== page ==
However, Jamie believes that the JPS method wins over its clientele: “During the process they build a relationship with us and our project manager, which streamlines the construction side. If their quoted estimates are too high, we will adjust the scope of work based on their feedback. After we’ve reached an agreement, they then sign the design contract and work onwards with the design team. Once the plans are completed, the vast majority of our clients will ask for a final estimate so we can move forward with the construction.”
JPS’ consideration for customer satisfaction aligns with the design-build industry’s nature of collaboration: working closely to create somebody’s vision for the perfect home. A prime example of this is the recent completion of its Sea Stones project in Portsmouth, Rhode Island. “We have a small number of projects each year with an investor on spec and we were working on the design of an existing house at Sea Stones, in a very desirable area. We put up a sale sign out front once we were getting weather tight and the buyer came along shortly after.” Jamie speculates. “As from that point onwards we were working side-by-side with the owner to tailor it more in-line with their needs. This included a further 900 square feet of finished space in the basement that we hadn’t initially considered developing in such a way.”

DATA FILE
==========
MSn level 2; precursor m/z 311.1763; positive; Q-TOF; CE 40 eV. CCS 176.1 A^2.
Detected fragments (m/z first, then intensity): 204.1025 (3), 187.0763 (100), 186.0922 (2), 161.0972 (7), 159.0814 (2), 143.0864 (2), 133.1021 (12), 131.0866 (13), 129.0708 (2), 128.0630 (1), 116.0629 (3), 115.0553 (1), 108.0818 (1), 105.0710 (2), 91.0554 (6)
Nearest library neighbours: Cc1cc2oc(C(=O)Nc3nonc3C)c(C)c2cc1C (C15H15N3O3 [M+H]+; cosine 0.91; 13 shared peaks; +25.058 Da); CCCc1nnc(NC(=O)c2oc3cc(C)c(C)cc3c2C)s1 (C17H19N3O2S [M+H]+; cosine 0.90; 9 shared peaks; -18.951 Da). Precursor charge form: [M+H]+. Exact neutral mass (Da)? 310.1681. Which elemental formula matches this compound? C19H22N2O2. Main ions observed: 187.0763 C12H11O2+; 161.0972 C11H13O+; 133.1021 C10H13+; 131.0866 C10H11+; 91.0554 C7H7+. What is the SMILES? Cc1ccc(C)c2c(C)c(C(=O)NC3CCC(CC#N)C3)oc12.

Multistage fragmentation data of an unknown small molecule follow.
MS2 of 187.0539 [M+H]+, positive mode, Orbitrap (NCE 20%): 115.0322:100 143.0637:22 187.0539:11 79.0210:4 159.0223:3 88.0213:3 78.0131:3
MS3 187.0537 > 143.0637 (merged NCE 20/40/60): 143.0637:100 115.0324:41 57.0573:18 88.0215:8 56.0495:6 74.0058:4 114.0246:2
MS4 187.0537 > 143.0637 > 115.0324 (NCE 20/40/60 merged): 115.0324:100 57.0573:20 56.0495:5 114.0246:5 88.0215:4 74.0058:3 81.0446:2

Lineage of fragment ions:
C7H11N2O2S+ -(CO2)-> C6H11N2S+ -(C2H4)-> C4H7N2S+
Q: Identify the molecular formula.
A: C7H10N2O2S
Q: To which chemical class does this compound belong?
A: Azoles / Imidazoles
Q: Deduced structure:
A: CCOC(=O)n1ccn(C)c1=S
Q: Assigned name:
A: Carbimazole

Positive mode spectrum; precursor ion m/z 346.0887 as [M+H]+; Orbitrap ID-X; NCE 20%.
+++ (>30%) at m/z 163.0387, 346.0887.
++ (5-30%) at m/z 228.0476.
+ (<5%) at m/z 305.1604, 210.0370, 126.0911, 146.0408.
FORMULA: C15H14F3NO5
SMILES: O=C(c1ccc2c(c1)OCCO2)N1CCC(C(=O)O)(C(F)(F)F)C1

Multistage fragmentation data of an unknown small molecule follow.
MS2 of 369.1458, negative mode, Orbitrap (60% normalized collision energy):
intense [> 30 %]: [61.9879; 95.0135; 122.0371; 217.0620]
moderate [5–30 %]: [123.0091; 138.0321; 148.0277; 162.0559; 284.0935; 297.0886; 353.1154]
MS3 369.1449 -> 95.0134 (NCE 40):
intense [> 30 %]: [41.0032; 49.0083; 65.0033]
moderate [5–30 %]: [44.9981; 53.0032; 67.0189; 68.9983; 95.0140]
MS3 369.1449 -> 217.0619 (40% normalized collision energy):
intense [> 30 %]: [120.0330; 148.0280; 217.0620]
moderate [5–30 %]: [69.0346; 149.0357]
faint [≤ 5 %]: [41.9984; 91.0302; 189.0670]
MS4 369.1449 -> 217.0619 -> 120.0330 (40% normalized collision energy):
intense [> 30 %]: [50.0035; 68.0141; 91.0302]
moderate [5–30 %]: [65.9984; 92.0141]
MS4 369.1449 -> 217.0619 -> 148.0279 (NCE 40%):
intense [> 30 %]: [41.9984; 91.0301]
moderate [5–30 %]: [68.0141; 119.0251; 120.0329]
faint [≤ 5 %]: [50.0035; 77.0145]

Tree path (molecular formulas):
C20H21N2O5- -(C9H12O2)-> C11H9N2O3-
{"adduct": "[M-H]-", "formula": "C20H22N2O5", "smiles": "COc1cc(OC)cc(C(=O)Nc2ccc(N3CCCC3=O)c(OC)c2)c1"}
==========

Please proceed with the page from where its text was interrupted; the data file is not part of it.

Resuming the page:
Dominic Skrajewski, Project Manager, continues: “We used some of the additional features to take advantage of the nooks and crannies, such as a sewing room in the attic and a built-in playhouse in the basement for grandchildren. It was fun having them come onboard and introduce these extra details for the house to stand out.”
The personal touch
The homeowner also employed Donna Benedetto, an interior designer who they had worked with on previous properties in Connecticut, to add a personalized touch to the proceedings. “When I came to see the house, they were finishing up the exterior and the interior was basically a shell – so we had free rein to go in and do anything we wanted,” Donna highlights. “My client and I worked in a collaborative way to decide on the overall feel of the house. We did all the mill work and chose the flooring and cabinetry, among the other interior details of the house, and then passed them off to JPS for execution.”
Beyond its customer relations, JPS prides itself on its treatment of subcontractors and venders. The company has succeeded in remaining loyal to many of its industry peers whose businesses have grown in parallel over the years. “We don’t waste their time by having them bid on every job, we try to say: ‘hey we want your price for this project’ and unless it looks out of whack, we will use them,” says Jamie. This casual manner is abandoned when it comes to paying outwards, as it aims to pay all subcontractors in a quick, timely fashion. “As for lumber yards, we have always had good relationships with them. By staying close knit, we know their bosses are doing all they can to ensure deliveries are prompt and correct,” he concludes. This pioneering of people, along with taking time to appreciate their wants and needs, continues to open doors for JPS as the company ploughs on through the field of construction in Rhode Island, with its personalized touch.